There is an old joke that has been variously ascribed to everyone from Leopold von Ranke to Henry Kissinger to the effect that “campus politics are the most vicious of all because the stakes are so low.” Everywhere I go now it seems that campus-style politics predominate. Sure, we face an existential crisis in the West, but to what end? Our enemies now seem more worthy of our pity than of our contempt. Dr. Faust sold his soul to the Devil for unlimited power and Helen of Troy. Our contemporary enemies have sold their souls for gay marriage and university safe spaces. It all seems so utterly banal, trite, and boring.
The intense naval gazing of the Left, with its obsession with sexual perversity, has had the effect of doing the unthinkable: making sex boring. My own nomination for the Hannah Arendt Banality of Evil Award goes to a young “lady” (i.e., a female-like semi-humanoid) approximately 4’11” tall weighing around 400 pounds that I saw on a video protesting somewhere who was wearing a t-shirt inscribed with the text “I AM NOT A SEX OBJECT.” Well, you got that right, sweetie. And you also win the prize for least self-aware Leftist of 2019. I wonder, is the complete lack of a sense of irony a form of autism or does it constitute a mental condition in its own right?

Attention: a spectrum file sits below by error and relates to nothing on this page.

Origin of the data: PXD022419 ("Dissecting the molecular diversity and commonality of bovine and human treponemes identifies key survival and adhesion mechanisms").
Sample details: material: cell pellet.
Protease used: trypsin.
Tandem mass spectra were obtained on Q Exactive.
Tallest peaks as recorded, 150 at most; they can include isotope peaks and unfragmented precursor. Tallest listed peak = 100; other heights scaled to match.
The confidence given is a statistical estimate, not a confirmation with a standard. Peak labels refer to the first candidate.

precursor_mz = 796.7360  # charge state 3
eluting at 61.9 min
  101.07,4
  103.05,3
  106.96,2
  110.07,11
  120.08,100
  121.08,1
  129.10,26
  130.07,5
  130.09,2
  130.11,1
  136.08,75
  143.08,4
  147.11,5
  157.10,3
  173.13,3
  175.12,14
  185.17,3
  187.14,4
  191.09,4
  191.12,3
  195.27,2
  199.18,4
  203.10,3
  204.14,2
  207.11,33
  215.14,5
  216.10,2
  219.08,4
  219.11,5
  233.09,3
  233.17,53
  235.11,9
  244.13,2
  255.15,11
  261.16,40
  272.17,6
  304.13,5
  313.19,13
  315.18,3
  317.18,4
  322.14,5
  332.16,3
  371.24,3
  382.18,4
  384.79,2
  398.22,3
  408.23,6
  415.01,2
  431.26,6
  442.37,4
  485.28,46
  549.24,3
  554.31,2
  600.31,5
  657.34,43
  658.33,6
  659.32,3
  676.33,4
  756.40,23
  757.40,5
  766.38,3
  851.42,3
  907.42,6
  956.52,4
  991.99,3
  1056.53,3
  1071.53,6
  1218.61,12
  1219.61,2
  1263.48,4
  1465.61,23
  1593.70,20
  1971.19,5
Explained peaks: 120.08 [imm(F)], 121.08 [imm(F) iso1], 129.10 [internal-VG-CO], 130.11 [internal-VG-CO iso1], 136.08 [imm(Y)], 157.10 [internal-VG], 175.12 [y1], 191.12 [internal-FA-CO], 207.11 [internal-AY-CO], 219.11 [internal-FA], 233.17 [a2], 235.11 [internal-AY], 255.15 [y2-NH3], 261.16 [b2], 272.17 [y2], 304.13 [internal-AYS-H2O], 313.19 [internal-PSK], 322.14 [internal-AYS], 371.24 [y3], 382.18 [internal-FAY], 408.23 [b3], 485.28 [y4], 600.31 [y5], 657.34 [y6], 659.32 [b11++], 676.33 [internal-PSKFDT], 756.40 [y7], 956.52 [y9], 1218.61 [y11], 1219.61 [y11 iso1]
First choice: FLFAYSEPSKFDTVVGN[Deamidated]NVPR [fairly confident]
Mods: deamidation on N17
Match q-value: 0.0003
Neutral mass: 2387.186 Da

I mean, is it too much for those of us fighting every day for the preservation of the white race and Western civilization to ask for some worthy enemies? Like Saladin, or even those aliens from Independence Day. I think that part of the reason that the white race is just starting to awaken to the evil of “woke” culture is that it’s hard to take seriously people who want to genocide caucasians just so they can steal Air Jordans with impunity or change their pronouns with the changing of the tides, the seasons, or the phases of the moon. Is that all there is? Say it ain’t so, LaShonda.
It’s not so much that negroes and semites destroy everything they touch, it’s the smallness of their thinking that is truly so troublesome. Indeed, both negroes and their semitic overseers seem only to aspire to the condition demotically known as being “nigger rich.” For Trayvon, it’s shiny rims that spin and sparkle; for Schlomo, it’s shekels that do the same. Forget space exploration, great architecture, Beethoven’s Fifth. Neil Armstrong wasn’t interested in starting a chain of discount stores on the Sea of Tranquility, and Fifty Cent may not be able to read music, but he gets a lot more sweet poontang than Ludwig ever did. Loser goys. White devils.
Take poetry. Ezra Pound viewed his Cantos as nothing less than an attempt to chronicle and restore to wholeness the shattered fragments of Western civilization. The poetic programs of T. S. Eliot, Basil Bunting, and Charles Olson were hardly less ambitious. Pound’s words had so much effect that the American government actually took him seriously and gave him the left-handed compliment of indicting him for treason. It’s laughable even to consider that the government today is worried for one minute about what some trust fund graduate of the Iowa Writers Program has to say about anything. If you’re the FBI agent in charge of monitoring American MFA programs, you can be assured that your career is going nowhere.